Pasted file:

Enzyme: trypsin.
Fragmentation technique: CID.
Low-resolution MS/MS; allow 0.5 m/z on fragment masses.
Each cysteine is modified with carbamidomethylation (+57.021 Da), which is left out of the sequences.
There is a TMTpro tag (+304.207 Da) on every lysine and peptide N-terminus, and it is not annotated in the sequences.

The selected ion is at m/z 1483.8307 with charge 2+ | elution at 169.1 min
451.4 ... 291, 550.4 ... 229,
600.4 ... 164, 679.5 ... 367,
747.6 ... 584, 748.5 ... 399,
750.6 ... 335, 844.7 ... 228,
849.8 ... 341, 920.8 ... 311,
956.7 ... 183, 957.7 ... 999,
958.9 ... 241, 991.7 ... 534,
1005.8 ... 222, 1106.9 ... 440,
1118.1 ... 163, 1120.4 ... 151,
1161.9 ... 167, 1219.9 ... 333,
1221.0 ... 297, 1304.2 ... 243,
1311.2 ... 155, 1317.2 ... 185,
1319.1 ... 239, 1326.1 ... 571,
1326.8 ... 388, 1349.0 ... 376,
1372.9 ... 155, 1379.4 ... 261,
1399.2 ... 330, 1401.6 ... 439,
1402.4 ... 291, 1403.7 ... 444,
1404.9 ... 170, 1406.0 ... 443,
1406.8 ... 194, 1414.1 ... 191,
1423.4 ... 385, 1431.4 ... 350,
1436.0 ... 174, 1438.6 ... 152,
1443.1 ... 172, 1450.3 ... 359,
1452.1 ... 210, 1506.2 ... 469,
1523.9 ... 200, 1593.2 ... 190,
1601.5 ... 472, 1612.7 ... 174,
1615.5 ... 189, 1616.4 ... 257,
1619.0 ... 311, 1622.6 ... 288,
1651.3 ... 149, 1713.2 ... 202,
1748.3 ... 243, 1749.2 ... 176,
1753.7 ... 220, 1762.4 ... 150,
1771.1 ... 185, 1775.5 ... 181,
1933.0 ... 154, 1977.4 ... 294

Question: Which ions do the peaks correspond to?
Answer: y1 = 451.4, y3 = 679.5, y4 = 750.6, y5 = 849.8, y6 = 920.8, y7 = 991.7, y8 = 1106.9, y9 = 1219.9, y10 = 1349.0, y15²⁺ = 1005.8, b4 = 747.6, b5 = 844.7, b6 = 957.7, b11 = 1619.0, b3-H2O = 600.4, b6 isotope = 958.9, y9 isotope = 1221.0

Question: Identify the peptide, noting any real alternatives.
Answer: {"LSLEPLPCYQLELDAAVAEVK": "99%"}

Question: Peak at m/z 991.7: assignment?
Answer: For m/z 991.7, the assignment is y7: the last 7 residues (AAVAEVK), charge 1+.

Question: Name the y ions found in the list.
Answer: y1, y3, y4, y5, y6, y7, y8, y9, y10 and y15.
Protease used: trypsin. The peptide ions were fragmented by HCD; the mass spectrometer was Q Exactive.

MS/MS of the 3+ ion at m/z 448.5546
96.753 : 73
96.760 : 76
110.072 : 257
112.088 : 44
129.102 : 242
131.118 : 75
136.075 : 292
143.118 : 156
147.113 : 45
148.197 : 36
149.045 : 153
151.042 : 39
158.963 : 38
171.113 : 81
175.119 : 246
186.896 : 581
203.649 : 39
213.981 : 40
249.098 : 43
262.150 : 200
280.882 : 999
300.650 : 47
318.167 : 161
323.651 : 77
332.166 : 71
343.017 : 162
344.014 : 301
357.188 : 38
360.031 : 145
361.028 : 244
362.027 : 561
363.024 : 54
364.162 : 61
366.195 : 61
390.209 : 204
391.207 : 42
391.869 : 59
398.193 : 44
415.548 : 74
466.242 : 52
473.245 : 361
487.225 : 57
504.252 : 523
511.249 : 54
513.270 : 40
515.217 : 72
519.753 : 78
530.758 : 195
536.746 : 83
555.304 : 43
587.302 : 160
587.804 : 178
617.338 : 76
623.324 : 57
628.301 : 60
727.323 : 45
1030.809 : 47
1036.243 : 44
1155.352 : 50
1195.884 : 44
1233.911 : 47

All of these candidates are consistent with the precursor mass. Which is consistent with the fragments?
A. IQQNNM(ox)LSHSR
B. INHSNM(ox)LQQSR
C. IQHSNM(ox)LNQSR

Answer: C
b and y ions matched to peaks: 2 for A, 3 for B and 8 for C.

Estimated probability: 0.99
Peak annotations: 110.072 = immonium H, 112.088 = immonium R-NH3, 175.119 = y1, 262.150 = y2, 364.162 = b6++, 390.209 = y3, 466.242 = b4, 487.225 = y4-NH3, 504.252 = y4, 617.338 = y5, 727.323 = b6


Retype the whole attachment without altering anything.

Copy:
Enzyme: trypsin.
Fragmentation technique: CID.
Low-resolution MS/MS; allow 0.5 m/z on fragment masses.
Each cysteine is modified with carbamidomethylation (+57.021 Da), which is left out of the sequences.
There is a TMTpro tag (+304.207 Da) on every lysine and peptide N-terminus, and it is not annotated in the sequences.

The selected ion is at m/z 1483.8307 with charge 2+ | elution at 169.1 min
451.4 ... 291, 550.4 ... 229,
600.4 ... 164, 679.5 ... 367,
747.6 ... 584, 748.5 ... 399,
750.6 ... 335, 844.7 ... 228,
849.8 ... 341, 920.8 ... 311,
956.7 ... 183, 957.7 ... 999,
958.9 ... 241, 991.7 ... 534,
1005.8 ... 222, 1106.9 ... 440,
1118.1 ... 163, 1120.4 ... 151,
1161.9 ... 167, 1219.9 ... 333,
1221.0 ... 297, 1304.2 ... 243,
1311.2 ... 155, 1317.2 ... 185,
1319.1 ... 239, 1326.1 ... 571,
1326.8 ... 388, 1349.0 ... 376,
1372.9 ... 155, 1379.4 ... 261,
1399.2 ... 330, 1401.6 ... 439,
1402.4 ... 291, 1403.7 ... 444,
1404.9 ... 170, 1406.0 ... 443,
1406.8 ... 194, 1414.1 ... 191,
1423.4 ... 385, 1431.4 ... 350,
1436.0 ... 174, 1438.6 ... 152,
1443.1 ... 172, 1450.3 ... 359,
1452.1 ... 210, 1506.2 ... 469,
1523.9 ... 200, 1593.2 ... 190,
1601.5 ... 472, 1612.7 ... 174,
1615.5 ... 189, 1616.4 ... 257,
1619.0 ... 311, 1622.6 ... 288,
1651.3 ... 149, 1713.2 ... 202,
1748.3 ... 243, 1749.2 ... 176,
1753.7 ... 220, 1762.4 ... 150,
1771.1 ... 185, 1775.5 ... 181,
1933.0 ... 154, 1977.4 ... 294

Question: Which ions do the peaks correspond to?
Answer: y1 = 451.4, y3 = 679.5, y4 = 750.6, y5 = 849.8, y6 = 920.8, y7 = 991.7, y8 = 1106.9, y9 = 1219.9, y10 = 1349.0, y15²⁺ = 1005.8, b4 = 747.6, b5 = 844.7, b6 = 957.7, b11 = 1619.0, b3-H2O = 600.4, b6 isotope = 958.9, y9 isotope = 1221.0

Question: Identify the peptide, noting any real alternatives.
Answer: {"LSLEPLPCYQLELDAAVAEVK": "99%"}

Question: Peak at m/z 991.7: assignment?
Answer: For m/z 991.7, the assignment is y7: the last 7 residues (AAVAEVK), charge 1+.

Question: Name the y ions found in the list.
Answer: y1, y3, y4, y5, y6, y7, y8, y9, y10 and y15.
Protease used: trypsin. The peptide ions were fragmented by HCD; the mass spectrometer was Q Exactive.

MS/MS of the 3+ ion at m/z 448.5546
96.753 : 73
96.760 : 76
110.072 : 257
112.088 : 44
129.102 : 242
131.118 : 75
136.075 : 292
143.118 : 156
147.113 : 45
148.197 : 36
149.045 : 153
151.042 : 39
158.963 : 38
171.113 : 81
175.119 : 246
186.896 : 581
203.649 : 39
213.981 : 40
249.098 : 43
262.150 : 200
280.882 : 999
300.650 : 47
318.167 : 161
323.651 : 77
332.166 : 71
343.017 : 162
344.014 : 301
357.188 : 38
360.031 : 145
361.028 : 244
362.027 : 561
363.024 : 54
364.162 : 61
366.195 : 61
390.209 : 204
391.207 : 42
391.869 : 59
398.193 : 44
415.548 : 74
466.242 : 52
473.245 : 361
487.225 : 57
504.252 : 523
511.249 : 54
513.270 : 40
515.217 : 72
519.753 : 78
530.758 : 195
536.746 : 83
555.304 : 43
587.302 : 160
587.804 : 178
617.338 : 76
623.324 : 57
628.301 : 60
727.323 : 45
1030.809 : 47
1036.243 : 44
1155.352 : 50
1195.884 : 44
1233.911 : 47

All of these candidates are consistent with the precursor mass. Which is consistent with the fragments?
A. IQQNNM(ox)LSHSR
B. INHSNM(ox)LQQSR
C. IQHSNM(ox)LNQSR

Answer: C
b and y ions matched to peaks: 2 for A, 3 for B and 8 for C.

Estimated probability: 0.99
Peak annotations: 110.072 = immonium H, 112.088 = immonium R-NH3, 175.119 = y1, 262.150 = y2, 364.162 = b6++, 390.209 = y3, 466.242 = b4, 487.225 = y4-NH3, 504.252 = y4, 617.338 = y5, 727.323 = b6